In more than one way, brain process is similar to the trichotomy of sabda (the word), artha (the referent), and jnana (knowledge). The model in the brain corresponds to the world, the external world to referent objects, and knowledge to the many interpretations of the model, or in other words, to the relation between the model and the objective world. It is worth nothing that this is not a one-to-one relationship. This is why each person has his or her own personal model of the world and his or her own private interpretations of the events therein, no one model or interpretation being identical to another.


     As a logical consequence of the discussion above, one question naturally arises. Are all brains equal in their capabilities? Do the brains of lower species have similar capabilities as those of Homo sapiens? Surprisingly, any brain is theoretically capable of doing as much as any other brain, only the brains of lower species do not have the necessary tools at their disposal. Their situation is similar to the case of mentally challenged person who has neigther a fine aesthetic sense not the disposition to master the sciences.




     Are Mind and Brain the Same?




     According to Vedanta, anything other than the Self, which is considered real, is made of matter, however subtle. In making this statement (and in all matters concerning matter), licence must be provided to wave-particle duality and matter-energy conversion. Hence, mind, which is non-Self, is also made of matter. And as a matter of general agreement this material of the mind is taken to be subtle matter. And as a matter of general agreement this material of the mind is taken to be subtle matter. The brain, on the other hand, is made of gross matter and is a part of the body. This is the chief difference between mind and brain.


     Further, if the mind were just a function of the body, then we cannot explain with any clarity the four different states of mind: jagrat, svapna, susupti, and turiya - the waking state, dream, deep sleep, and superconsciousness. For example, if the ego is the primary by-product of the workings of the brain, then what happens to it during deep sleep (when the brain is still working but the ego appears to be dissolved), and how does it suddenly resurface when one wakes up?




     Interaction Between Mind and Brain




     A further problem is raised by a scientific-minded. Any stimulus requires that some energy be expended. Thus, for thinking, the mind requires some energy. Where does this energy comes from? The mind must have some energy source of its own for its multifarious activities.If that be so, then there also must be transfer of energy from mind to brain all the time. This energy must surely be enough to exite at least one neuron, if not more. This makes the mind not so subtle after all.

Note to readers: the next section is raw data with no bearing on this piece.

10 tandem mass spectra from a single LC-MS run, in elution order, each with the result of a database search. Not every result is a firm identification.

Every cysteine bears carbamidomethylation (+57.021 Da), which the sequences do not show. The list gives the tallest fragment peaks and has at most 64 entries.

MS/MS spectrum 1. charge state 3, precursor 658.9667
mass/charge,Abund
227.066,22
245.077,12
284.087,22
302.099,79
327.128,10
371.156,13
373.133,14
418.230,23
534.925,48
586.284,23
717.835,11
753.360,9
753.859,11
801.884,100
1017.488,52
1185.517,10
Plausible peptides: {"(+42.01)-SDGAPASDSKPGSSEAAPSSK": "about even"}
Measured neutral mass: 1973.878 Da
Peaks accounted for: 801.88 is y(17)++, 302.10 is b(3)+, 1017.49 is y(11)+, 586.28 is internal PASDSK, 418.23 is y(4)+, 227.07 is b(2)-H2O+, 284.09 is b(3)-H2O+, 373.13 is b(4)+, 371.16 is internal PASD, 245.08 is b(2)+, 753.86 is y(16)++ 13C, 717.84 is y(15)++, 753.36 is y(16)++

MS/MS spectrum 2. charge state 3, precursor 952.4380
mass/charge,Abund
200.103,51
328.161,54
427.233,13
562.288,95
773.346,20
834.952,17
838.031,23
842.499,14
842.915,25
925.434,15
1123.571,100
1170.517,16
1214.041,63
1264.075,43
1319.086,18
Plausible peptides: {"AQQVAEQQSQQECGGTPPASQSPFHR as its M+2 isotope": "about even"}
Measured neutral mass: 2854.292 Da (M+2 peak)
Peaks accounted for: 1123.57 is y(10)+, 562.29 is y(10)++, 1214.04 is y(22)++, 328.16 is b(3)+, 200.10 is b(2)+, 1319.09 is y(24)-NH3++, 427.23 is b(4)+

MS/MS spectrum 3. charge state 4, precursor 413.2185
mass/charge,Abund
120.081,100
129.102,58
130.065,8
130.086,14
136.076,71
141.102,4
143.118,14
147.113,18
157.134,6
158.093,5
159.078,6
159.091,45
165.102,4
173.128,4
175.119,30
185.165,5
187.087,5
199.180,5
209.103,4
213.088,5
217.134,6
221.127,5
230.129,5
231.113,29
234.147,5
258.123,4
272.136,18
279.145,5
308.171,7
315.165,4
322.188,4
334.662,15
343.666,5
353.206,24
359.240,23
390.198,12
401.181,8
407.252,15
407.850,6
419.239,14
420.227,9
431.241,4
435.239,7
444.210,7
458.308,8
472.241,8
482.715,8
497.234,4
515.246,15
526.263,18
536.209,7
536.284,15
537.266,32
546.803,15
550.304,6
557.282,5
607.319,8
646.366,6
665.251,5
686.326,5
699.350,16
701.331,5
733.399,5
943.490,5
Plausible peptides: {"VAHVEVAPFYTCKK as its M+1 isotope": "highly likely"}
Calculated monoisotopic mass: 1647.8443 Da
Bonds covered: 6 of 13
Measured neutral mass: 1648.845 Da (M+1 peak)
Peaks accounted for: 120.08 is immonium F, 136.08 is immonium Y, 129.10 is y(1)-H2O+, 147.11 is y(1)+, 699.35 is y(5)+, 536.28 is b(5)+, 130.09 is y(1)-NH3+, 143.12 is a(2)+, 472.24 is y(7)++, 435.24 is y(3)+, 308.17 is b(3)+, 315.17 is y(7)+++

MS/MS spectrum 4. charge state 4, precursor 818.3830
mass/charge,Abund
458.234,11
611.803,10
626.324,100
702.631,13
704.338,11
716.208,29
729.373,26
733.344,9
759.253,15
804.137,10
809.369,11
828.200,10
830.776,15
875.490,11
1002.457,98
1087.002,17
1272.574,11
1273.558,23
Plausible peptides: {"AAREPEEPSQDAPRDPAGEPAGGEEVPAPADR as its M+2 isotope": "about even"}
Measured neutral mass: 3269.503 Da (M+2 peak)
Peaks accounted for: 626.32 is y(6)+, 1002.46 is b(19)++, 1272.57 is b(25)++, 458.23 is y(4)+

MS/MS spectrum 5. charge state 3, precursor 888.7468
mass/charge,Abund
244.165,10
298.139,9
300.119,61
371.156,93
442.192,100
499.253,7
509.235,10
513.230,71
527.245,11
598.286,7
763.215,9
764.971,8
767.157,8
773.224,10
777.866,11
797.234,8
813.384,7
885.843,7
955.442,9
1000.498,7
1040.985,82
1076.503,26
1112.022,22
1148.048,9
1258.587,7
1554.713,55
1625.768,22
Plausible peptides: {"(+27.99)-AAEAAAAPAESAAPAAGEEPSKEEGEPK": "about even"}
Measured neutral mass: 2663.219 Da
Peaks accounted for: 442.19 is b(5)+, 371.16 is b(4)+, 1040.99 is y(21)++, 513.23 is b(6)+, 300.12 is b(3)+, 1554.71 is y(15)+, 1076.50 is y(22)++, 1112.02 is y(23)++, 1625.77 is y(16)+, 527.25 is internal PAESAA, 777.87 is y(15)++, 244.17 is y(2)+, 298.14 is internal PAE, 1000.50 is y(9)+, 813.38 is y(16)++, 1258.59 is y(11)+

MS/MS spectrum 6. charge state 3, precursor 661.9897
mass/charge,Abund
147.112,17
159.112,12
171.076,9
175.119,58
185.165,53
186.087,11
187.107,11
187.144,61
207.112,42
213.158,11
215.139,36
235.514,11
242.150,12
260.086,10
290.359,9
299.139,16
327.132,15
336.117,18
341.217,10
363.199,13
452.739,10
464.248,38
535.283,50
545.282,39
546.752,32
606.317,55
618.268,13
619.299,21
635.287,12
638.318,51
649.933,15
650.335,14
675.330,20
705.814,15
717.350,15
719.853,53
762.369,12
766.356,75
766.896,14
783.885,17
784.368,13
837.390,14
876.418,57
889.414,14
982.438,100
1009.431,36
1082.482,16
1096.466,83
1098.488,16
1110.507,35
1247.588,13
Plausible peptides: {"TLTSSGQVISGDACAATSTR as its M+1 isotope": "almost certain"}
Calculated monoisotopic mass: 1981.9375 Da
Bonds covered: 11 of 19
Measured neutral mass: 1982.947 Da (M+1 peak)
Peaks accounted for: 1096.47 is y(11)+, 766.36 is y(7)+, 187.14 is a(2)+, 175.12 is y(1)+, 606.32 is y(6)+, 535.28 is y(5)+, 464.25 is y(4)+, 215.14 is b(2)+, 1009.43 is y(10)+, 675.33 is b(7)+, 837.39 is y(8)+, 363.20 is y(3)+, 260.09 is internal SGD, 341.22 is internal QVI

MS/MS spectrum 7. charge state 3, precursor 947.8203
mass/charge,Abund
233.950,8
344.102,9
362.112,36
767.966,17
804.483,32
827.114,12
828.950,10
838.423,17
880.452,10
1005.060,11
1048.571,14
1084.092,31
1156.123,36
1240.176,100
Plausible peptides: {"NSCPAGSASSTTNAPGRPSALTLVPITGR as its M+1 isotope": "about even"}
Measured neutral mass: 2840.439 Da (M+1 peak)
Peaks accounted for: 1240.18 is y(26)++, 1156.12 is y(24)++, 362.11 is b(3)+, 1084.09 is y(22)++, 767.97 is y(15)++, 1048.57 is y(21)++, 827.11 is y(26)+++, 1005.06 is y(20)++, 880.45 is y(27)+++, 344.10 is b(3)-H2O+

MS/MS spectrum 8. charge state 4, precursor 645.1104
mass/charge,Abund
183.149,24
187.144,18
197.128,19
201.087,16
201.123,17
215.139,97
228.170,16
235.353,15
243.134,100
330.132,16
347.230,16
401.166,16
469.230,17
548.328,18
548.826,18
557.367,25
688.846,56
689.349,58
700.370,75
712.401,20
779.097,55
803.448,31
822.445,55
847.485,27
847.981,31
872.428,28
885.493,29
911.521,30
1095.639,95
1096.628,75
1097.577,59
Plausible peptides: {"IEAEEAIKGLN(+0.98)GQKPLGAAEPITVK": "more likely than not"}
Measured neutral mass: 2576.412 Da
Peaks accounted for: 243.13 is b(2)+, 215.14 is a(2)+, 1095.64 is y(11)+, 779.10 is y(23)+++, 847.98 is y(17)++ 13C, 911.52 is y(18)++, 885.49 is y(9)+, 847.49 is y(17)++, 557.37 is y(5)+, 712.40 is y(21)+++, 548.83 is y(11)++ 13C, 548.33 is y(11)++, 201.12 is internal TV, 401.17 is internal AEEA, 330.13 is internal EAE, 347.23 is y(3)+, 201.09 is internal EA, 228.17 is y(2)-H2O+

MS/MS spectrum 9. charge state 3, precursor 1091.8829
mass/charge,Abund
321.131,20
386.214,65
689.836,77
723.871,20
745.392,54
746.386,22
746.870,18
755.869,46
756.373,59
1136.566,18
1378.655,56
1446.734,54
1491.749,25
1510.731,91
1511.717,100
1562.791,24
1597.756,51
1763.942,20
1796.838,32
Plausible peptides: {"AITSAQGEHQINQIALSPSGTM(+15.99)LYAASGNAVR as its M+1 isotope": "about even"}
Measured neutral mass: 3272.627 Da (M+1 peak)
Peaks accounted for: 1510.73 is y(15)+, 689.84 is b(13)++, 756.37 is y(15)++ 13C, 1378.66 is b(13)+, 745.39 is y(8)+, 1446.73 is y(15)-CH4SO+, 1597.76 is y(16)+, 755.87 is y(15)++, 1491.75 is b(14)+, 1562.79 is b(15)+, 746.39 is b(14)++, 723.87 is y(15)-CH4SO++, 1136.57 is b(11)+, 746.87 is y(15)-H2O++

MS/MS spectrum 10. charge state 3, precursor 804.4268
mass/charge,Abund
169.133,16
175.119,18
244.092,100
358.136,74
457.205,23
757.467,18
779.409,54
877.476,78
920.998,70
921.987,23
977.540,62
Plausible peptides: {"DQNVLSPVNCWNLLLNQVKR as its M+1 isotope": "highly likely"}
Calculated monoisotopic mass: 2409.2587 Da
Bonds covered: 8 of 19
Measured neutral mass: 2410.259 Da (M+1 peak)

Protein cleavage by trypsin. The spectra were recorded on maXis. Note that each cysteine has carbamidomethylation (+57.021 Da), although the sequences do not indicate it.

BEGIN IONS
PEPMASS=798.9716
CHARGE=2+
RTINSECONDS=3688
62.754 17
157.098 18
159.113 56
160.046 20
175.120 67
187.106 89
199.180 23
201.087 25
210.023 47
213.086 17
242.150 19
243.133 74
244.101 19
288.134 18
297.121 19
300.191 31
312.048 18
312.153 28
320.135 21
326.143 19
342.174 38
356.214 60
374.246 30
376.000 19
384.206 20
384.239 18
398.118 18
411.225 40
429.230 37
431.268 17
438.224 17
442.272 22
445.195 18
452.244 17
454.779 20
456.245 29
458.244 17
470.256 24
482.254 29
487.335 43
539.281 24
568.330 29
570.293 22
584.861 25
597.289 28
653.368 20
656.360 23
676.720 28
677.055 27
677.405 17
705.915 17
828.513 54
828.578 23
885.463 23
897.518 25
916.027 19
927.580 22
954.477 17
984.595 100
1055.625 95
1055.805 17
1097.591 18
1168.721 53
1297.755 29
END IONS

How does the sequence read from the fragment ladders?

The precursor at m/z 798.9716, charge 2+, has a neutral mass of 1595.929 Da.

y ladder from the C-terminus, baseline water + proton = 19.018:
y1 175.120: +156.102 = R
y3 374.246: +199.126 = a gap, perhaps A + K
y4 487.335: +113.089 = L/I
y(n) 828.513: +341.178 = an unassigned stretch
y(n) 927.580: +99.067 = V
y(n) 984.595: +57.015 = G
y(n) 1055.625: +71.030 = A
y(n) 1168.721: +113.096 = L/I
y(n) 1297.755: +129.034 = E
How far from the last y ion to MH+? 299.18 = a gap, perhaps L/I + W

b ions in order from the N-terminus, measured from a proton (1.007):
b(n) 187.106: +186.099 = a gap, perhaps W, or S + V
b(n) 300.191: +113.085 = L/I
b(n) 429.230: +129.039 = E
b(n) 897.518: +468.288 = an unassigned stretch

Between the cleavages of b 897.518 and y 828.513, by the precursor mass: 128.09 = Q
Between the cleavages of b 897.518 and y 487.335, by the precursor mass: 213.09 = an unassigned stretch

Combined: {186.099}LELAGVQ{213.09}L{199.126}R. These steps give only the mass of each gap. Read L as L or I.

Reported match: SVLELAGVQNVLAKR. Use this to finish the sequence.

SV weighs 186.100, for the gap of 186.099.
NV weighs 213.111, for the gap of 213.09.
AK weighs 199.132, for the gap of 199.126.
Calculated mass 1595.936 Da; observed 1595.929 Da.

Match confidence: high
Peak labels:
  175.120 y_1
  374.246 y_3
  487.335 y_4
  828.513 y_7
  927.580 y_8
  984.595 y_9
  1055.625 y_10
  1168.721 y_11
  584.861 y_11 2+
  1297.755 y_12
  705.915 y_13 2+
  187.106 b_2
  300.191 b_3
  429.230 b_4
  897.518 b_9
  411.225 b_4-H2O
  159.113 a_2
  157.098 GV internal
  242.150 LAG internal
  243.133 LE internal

Nevertheless, this natural interaction between the subtle and the gross does not create any difficulty for staunchly non-dualist Vedantins. The domain of maya is not always amenable to deductive logic, and moreover, no scientific system has been able to explain all known phenomena. According to Vedantins, the phenomenal world is a superimposition of the Self, and so does not affect the intrinsic nature of the latter. As a matter of fact, if in the future computers are shown to have intelligence, that would not detract from the Vedantic position, for the mind, being material, is at par with any other material object in its potential.


     Let us now make a bold leap into the symbiotic world of computers and brains. A few questions need to be articulated at the very beginning: Can a computer be intelligent? Is it capable of thought? Can it have emotions? Can it be moral or could it have a conscience? Can it be self-conscience?




On Computers


     What Is a Computer?




     The formal model of a computer is a Turing machine: "a mathematical model of a hypothetical computing machine which can use a predefined set of rules to determine a result from a set of input variables". It is provable that all computers presently known can be modelled on Turing machines. This is equivalent to saying, loosely, that given enough time and space a Turing machine can do anything that any present day computer can possibly do.


     A Turing machine as a formal construct is very simple to understand. It can be depicted by a reading and writing tape-head moving on a beginningless and endless tape made of discrete cells which are eigther blank or have one of a finite set of symbols printed within. the head is controlled by a program which tells it to read each cell, depending on the entry in the scanned cell and the internal state of the machine, which itself can be changed based on the data on the tape. Every part of the Turing machine is finite; it is the potentially unlimited amount of tape that gives it an unbounded storage space.


     Clearly, a Turing machine models human computing ability in several ways. Our brain is finite, just as the control program for the head is finite. The processing, the program, and the information of states all have correspondence with the various aspects of human memory and thought process. Furthermore, in doing arithmetic one does not have to do the whole computation in the mind. One can use paper and pen to note down the intermediate steps; and there is obviously no theoretical limit to the amount of paper and ink one can use. This corresponds to the beginningless and endless tape that the Turing machine uses.